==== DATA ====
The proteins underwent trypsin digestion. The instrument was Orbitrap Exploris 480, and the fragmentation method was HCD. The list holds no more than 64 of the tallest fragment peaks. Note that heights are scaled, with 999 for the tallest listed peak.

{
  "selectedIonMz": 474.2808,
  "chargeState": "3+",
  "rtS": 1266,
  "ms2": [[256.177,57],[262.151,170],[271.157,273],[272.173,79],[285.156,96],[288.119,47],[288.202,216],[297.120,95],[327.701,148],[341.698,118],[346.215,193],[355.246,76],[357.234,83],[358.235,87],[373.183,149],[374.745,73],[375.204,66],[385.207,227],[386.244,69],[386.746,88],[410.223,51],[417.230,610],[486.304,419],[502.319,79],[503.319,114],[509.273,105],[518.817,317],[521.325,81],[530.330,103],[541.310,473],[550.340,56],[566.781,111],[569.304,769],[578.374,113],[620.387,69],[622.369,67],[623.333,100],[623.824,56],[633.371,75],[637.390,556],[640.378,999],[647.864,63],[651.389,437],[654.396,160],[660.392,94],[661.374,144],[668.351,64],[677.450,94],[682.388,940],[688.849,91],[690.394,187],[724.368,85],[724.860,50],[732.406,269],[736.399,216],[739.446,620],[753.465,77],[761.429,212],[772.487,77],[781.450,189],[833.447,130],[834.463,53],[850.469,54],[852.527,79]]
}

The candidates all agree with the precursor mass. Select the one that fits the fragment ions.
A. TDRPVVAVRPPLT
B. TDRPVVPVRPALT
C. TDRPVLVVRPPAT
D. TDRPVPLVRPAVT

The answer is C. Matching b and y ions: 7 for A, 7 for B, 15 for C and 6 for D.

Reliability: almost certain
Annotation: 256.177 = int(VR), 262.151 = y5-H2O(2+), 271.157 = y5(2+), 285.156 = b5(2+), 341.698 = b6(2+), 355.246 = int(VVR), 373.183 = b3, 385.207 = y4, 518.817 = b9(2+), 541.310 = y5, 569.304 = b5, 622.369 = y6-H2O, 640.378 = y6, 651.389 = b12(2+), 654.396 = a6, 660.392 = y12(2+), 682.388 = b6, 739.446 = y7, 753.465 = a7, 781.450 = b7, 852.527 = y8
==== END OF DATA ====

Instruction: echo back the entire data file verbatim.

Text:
The proteins underwent trypsin digestion. The instrument was Orbitrap Exploris 480, and the fragmentation method was HCD. The list holds no more than 64 of the tallest fragment peaks. Note that heights are scaled, with 999 for the tallest listed peak.

{
  "selectedIonMz": 474.2808,
  "chargeState": "3+",
  "rtS": 1266,
  "ms2": [[256.177,57],[262.151,170],[271.157,273],[272.173,79],[285.156,96],[288.119,47],[288.202,216],[297.120,95],[327.701,148],[341.698,118],[346.215,193],[355.246,76],[357.234,83],[358.235,87],[373.183,149],[374.745,73],[375.204,66],[385.207,227],[386.244,69],[386.746,88],[410.223,51],[417.230,610],[486.304,419],[502.319,79],[503.319,114],[509.273,105],[518.817,317],[521.325,81],[530.330,103],[541.310,473],[550.340,56],[566.781,111],[569.304,769],[578.374,113],[620.387,69],[622.369,67],[623.333,100],[623.824,56],[633.371,75],[637.390,556],[640.378,999],[647.864,63],[651.389,437],[654.396,160],[660.392,94],[661.374,144],[668.351,64],[677.450,94],[682.388,940],[688.849,91],[690.394,187],[724.368,85],[724.860,50],[732.406,269],[736.399,216],[739.446,620],[753.465,77],[761.429,212],[772.487,77],[781.450,189],[833.447,130],[834.463,53],[850.469,54],[852.527,79]]
}

The candidates all agree with the precursor mass. Select the one that fits the fragment ions.
A. TDRPVVAVRPPLT
B. TDRPVVPVRPALT
C. TDRPVLVVRPPAT
D. TDRPVPLVRPAVT

The answer is C. Matching b and y ions: 7 for A, 7 for B, 15 for C and 6 for D.

Reliability: almost certain
Annotation: 256.177 = int(VR), 262.151 = y5-H2O(2+), 271.157 = y5(2+), 285.156 = b5(2+), 341.698 = b6(2+), 355.246 = int(VVR), 373.183 = b3, 385.207 = y4, 518.817 = b9(2+), 541.310 = y5, 569.304 = b5, 622.369 = y6-H2O, 640.378 = y6, 651.389 = b12(2+), 654.396 = a6, 660.392 = y12(2+), 682.388 = b6, 739.446 = y7, 753.465 = a7, 781.450 = b7, 852.527 = y8